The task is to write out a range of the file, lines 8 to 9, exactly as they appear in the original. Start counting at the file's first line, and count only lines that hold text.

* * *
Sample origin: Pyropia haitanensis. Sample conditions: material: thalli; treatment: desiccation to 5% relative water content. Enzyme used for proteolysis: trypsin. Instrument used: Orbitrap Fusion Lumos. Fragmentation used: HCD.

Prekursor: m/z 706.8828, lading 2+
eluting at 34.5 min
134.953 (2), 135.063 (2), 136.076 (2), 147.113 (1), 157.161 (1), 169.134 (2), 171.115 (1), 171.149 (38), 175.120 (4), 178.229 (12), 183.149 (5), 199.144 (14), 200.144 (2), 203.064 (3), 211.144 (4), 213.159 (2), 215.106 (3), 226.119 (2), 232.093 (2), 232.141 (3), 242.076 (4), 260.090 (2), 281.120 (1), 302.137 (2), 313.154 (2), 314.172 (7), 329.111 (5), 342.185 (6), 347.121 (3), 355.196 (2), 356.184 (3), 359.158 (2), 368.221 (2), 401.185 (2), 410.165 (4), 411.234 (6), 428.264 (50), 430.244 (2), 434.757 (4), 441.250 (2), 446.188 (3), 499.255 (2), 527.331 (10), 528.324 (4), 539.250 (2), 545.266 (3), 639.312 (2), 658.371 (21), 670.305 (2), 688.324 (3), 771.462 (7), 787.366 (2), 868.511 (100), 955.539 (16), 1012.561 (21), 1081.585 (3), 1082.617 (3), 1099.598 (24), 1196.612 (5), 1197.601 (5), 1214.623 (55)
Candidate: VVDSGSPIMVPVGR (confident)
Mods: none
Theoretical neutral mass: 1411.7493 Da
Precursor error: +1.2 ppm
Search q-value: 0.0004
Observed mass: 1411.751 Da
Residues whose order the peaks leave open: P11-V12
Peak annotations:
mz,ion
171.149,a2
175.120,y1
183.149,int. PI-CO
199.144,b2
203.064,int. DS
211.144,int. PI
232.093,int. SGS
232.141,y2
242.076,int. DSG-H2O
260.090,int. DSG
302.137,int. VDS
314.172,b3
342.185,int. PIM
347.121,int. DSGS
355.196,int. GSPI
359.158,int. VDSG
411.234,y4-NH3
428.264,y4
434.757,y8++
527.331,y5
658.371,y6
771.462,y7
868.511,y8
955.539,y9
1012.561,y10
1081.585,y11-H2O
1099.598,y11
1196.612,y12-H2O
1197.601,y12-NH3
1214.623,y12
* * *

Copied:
Precursor error: +1.2 ppm
Search q-value: 0.0004